Set in 1930s New York, the film follows fledgling actor, Richard Samuels (Zac Efron) through his first week in New York, in Orson Welles’ production of Julius Caesar. This is a very small, sweet story, which, among other things, plots the relationship between Samuels and Welles’ assistant, Sonja Jones (Claire Danes). Efron shrugs off his Wildcats uniform admirably, and Danes’ portrayal is sharp and knowing, but suitably bruised from working with the irascible director.

The 1930s have become a bit of a pet period for fashionable types, which means that two versions of the fashion exist; the genuine, slightly unflattering, chunky cuts that are hidden in undiscovered vintage stores and costume museums; and the Topshop-friendly, much more forgiving styles that wander up and down the streets of 2009.

Costume designer, Nic Ede wraps each character in entirely convincing 1930s garb, and is brave enough to prioritise the atmosphere and style of the film as a whole, over the wishlists of the fashion savvy audience members. Of course, Christian Mackay stills looks overwhelming in his trilby, Claire Danes looks born for a set wave, red lips and a cape, and Zac Efron, well, if it wasn’t so wrong… yes, so, young, bright-eyed Hollywood thing and all that.

Haircuts shouldn’t be underestimated. Not the most profound thing I will ever write, but true. William Wyler, director of Roman Holiday (1953), knew this. Billy Wilder, director of Sabrina (1954), also knew this. And that is why, at pivotal points in both films, Audrey Hepburn’s hair gets fairly unceremoniously lopped off. In both films, the moment that we see her without her ponytail for the first time, is the moment she becomes the real protagonist of the film. Sabrina sitting in a tree gazing at David isn’t the real Sabrina. Humphrey Bogart didn’t fall in love with that Sabrina, he dragged her out of garage and made fun of her pitiful suicide attempt. The ponytail is a reassuring symbol for the audience, as we know that whatever happens to her before the chop will be resolved when she gets a haircut and some gumption.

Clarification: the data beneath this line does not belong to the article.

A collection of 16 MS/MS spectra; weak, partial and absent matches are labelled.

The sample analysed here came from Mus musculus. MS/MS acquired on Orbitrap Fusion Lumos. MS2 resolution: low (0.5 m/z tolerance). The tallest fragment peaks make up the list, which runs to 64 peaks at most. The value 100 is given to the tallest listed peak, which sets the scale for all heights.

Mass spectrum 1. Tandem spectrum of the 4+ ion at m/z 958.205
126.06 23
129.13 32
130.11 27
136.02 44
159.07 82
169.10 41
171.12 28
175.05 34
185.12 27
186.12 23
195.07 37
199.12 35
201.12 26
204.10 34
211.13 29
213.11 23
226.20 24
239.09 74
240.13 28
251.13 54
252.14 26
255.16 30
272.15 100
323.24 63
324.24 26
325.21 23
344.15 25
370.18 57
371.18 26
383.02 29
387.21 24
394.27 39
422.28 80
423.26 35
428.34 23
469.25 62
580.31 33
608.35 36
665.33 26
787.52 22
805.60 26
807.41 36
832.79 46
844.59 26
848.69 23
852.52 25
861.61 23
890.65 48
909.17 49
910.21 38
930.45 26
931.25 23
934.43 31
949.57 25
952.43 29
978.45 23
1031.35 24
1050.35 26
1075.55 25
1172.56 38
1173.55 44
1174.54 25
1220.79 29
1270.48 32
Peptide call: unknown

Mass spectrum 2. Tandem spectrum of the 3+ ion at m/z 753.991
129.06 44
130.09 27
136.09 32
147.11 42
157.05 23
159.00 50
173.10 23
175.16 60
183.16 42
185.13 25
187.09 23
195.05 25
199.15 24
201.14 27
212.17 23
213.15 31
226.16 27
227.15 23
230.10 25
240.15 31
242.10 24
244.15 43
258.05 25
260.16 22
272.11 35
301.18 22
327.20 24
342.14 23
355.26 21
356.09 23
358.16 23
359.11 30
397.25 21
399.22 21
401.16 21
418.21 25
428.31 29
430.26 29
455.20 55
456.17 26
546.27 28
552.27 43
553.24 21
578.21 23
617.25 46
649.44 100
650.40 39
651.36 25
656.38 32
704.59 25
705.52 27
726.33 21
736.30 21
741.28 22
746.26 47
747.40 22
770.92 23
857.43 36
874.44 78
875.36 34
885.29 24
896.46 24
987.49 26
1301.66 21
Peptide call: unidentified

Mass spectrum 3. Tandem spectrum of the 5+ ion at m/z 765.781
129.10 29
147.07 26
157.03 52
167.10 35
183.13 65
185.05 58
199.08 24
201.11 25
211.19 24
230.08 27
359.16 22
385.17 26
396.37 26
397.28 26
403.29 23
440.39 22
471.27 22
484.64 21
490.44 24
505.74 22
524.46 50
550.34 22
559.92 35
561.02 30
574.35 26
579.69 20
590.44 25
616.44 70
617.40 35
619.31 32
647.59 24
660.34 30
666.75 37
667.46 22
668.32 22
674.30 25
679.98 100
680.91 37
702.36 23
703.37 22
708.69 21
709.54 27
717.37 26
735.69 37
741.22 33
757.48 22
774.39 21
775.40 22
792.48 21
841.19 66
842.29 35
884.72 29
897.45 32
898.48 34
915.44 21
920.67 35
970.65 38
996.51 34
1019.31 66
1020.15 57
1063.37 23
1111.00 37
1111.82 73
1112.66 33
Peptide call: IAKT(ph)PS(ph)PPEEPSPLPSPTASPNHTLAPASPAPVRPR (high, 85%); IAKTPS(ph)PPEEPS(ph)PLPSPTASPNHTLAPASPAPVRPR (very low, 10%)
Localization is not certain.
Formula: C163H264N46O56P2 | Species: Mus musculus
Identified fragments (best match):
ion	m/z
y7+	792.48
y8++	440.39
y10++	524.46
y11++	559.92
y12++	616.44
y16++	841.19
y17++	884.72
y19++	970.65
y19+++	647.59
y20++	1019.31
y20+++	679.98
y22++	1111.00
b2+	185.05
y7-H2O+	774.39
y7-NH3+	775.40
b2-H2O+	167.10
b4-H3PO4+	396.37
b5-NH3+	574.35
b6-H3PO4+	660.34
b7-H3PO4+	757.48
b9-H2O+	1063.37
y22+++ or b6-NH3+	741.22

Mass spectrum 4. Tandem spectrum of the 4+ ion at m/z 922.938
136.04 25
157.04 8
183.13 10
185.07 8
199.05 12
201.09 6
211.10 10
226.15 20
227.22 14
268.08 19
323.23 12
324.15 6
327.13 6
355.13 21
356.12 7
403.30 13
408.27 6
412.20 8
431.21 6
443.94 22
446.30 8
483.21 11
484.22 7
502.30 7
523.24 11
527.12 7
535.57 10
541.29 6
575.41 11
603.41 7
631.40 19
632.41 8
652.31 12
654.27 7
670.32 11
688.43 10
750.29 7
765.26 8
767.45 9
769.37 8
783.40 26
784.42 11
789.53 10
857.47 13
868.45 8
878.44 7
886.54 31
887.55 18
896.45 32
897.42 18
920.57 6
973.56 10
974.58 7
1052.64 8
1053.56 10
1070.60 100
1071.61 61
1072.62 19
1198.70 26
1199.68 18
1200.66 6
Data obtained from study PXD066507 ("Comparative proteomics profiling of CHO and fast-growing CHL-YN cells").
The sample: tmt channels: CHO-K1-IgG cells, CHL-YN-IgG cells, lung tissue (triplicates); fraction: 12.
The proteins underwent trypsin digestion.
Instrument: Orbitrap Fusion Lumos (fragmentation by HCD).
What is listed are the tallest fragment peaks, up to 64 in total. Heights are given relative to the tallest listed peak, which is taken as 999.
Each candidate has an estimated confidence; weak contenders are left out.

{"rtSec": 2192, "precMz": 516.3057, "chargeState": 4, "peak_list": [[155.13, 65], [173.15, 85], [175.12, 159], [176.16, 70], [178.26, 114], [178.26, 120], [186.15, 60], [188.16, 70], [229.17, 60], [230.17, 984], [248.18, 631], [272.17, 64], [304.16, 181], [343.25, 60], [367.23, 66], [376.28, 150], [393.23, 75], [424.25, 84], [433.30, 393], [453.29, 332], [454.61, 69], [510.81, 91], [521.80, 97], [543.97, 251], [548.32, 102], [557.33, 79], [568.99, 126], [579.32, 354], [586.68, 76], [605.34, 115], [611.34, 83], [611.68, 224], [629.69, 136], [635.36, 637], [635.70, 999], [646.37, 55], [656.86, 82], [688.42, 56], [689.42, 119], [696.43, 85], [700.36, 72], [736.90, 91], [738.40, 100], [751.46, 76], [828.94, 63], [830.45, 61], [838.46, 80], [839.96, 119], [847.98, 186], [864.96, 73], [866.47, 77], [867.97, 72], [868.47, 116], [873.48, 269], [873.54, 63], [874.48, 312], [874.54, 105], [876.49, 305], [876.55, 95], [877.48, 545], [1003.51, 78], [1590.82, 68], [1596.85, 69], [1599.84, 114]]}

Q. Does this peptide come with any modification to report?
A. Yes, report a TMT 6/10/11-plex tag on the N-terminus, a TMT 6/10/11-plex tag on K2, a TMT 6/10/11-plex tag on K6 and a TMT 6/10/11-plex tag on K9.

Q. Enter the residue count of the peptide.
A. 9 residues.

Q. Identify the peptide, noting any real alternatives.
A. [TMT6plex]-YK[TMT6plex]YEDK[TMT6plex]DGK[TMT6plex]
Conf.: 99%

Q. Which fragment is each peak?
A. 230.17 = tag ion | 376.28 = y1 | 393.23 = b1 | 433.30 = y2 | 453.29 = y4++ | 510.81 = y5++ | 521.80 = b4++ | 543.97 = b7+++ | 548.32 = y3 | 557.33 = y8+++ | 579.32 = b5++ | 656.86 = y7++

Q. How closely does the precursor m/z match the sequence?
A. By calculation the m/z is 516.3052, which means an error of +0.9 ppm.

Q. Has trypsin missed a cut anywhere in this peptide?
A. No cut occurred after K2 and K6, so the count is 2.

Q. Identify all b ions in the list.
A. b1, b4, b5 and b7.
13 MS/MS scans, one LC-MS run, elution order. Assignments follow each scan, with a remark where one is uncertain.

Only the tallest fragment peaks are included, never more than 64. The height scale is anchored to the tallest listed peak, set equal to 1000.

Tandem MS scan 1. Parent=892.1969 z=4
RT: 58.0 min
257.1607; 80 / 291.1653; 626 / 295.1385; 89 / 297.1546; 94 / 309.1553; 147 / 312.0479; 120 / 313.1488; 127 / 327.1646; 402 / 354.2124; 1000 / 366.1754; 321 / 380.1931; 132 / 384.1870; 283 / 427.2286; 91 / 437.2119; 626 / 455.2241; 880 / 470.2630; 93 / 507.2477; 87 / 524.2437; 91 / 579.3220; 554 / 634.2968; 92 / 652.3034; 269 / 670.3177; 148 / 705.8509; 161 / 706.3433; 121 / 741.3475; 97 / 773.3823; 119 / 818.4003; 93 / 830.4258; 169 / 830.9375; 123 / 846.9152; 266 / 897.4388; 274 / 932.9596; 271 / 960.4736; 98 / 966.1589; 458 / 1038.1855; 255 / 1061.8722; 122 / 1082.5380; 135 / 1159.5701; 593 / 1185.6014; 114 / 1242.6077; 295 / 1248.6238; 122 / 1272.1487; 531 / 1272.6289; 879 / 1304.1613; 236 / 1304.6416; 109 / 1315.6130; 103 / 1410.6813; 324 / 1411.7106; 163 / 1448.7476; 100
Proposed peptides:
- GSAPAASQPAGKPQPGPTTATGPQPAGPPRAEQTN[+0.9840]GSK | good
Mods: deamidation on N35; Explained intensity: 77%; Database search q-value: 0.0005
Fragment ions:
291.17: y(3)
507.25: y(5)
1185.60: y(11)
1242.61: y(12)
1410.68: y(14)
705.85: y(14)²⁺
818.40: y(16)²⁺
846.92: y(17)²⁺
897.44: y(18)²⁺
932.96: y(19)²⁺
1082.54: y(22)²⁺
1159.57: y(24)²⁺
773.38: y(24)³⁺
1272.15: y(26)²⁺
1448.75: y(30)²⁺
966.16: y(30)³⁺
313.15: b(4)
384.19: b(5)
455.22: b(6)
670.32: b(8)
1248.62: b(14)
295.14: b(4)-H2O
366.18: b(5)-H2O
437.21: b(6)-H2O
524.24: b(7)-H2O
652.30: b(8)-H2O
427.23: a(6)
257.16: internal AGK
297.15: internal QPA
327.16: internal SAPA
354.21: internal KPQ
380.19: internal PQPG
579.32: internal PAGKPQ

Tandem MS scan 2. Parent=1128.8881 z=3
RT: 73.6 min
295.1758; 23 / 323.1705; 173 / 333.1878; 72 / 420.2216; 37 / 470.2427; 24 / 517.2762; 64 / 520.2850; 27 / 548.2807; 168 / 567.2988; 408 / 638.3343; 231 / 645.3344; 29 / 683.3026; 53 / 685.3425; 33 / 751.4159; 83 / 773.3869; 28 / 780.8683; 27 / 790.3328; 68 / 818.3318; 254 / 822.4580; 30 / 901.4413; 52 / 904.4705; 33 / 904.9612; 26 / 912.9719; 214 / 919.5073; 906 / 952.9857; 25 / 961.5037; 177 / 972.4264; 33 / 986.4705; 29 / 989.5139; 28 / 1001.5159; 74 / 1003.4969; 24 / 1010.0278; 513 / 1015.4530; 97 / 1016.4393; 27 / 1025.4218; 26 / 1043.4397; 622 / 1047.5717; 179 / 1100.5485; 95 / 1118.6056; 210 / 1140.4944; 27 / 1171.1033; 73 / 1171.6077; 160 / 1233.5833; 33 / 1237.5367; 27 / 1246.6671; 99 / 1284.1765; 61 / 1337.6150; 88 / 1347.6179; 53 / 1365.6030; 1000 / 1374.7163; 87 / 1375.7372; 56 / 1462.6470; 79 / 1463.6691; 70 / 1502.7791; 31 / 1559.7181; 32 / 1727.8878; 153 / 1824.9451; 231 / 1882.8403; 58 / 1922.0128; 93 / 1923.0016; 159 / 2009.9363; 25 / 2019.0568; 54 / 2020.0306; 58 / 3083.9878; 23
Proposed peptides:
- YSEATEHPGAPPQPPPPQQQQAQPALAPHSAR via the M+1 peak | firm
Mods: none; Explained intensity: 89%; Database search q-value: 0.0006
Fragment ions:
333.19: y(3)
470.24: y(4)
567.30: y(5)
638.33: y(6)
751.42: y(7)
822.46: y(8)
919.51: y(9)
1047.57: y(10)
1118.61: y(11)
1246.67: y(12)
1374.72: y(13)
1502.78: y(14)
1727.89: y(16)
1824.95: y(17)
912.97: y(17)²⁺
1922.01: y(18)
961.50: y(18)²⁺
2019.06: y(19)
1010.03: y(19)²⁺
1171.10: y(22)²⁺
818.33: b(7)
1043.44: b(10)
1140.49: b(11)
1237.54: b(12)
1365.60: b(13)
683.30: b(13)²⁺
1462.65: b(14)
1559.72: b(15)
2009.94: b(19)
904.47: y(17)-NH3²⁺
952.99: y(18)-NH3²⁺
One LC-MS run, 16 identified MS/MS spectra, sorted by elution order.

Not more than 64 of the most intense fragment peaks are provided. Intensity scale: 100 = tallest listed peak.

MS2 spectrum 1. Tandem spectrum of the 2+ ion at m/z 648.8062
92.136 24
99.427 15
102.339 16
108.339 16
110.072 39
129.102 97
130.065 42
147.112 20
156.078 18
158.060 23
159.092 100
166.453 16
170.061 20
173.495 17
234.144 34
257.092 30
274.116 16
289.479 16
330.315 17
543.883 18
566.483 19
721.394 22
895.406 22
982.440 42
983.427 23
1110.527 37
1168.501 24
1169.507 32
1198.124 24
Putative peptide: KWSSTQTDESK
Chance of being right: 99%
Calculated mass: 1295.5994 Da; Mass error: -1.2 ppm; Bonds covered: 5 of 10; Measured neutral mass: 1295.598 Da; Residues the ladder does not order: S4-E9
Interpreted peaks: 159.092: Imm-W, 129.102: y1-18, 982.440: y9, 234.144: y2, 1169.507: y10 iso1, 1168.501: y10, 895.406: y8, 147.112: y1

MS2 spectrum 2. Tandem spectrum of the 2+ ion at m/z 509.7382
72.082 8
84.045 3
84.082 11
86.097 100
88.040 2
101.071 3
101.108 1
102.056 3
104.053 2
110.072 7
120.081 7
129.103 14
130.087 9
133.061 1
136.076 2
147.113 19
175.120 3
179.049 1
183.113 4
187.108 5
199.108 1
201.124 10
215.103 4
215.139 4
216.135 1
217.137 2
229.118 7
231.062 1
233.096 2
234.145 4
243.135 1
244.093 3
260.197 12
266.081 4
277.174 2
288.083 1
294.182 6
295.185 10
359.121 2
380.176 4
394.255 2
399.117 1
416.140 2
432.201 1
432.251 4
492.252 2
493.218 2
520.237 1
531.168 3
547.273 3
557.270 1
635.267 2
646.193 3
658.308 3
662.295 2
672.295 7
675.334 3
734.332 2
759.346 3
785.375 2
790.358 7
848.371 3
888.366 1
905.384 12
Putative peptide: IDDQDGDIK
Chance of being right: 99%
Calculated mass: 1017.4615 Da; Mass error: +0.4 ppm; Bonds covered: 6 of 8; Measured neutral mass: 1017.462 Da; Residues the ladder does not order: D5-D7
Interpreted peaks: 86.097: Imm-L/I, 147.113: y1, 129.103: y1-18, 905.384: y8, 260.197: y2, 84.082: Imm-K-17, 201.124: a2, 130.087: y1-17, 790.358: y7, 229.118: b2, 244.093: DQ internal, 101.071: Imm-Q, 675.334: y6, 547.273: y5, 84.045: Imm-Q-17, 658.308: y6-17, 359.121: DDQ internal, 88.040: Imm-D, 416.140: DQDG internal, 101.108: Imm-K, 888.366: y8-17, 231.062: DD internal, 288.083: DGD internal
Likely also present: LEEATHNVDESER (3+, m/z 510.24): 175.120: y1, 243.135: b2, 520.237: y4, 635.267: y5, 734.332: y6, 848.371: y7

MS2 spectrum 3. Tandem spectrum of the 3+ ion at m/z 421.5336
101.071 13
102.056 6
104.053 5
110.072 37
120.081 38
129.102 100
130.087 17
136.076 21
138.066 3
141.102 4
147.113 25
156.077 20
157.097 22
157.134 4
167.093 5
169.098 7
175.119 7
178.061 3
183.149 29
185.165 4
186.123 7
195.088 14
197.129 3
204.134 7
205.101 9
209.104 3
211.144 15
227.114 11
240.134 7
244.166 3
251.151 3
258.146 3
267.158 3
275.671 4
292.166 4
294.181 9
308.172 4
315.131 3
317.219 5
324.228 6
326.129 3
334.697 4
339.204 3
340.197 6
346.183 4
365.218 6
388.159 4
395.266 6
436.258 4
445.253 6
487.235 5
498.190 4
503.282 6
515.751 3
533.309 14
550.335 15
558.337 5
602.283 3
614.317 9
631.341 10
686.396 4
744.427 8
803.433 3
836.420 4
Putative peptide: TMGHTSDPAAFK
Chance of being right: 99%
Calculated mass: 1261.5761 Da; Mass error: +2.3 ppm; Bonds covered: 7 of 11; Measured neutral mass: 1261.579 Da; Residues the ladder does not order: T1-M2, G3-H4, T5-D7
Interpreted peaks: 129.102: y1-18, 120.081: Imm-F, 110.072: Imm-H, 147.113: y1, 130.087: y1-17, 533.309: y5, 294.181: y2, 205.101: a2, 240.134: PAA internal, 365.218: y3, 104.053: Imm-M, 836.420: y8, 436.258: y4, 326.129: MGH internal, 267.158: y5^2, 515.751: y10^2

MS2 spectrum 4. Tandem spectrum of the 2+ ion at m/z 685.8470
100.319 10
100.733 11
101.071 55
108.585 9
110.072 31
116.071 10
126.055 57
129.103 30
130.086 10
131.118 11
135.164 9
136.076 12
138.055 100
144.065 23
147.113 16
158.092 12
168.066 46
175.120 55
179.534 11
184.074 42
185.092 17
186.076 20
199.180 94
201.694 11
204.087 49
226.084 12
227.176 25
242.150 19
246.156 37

In Roman Holiday, Hepburn’s haircut is her first real act of  rebellion. Of course, before that she hops over the palace wall  and into the real world, but she is loopy on sedatives, and promptly has to be rescued by the handsome and streetwise Gregory Peck. The next morning, however, she is thinking clearly again, and walks into a salon and tells the hairdresser to cut it all off. In fact, it takes two attempts to assert this independence, as the bob he gives her is a crashing anti-climax.

When he finally crops her hair and rolls the edges, she suddenly  becomes royalty. Not the little princess drowned in her ankle-  length nightdress and waist-length hair, dutifully drinking milk  before bed, but a regal and dignified woman.

Sabrina may cut her hair for the wrong reason, but it has the same effect. It takes a year at cooking school, a friendship with a wealthy octogenarian, and a haircut to transform Sabrina the chauffeur’s daughter, into Sabrina the woman.

When the Baron rightly identifies why Sabrina’s souffle is a flop, (“a woman happily in love, she burn the souffle…a woman unhappily in love forgets to turn on the oven”), he gives her the best piece of advice she could hope for. Her father may have sent her to cookery school in Paris, but the Baron told her she looked like a horse – the ponytail had to go. And just like that, on her return to Long Island, Sabrina and David are equals. Her appearance is the ultimate status symbol.

“Oh Sabrina, where have you been all my life?”

“Right over the garage.”

Okay, so I finally made it to the cinema. I had been looking forward to An Education for months. I had been waiting for Carey Mulligan to be given a film of her own, since her brilliant episode of Doctor Who (Sally Sparrow is my idol) and since she made her much more experienced Pride and Prejudice co-star, Jena Malone look like a sour-faced old scragbag, just by standing next to her.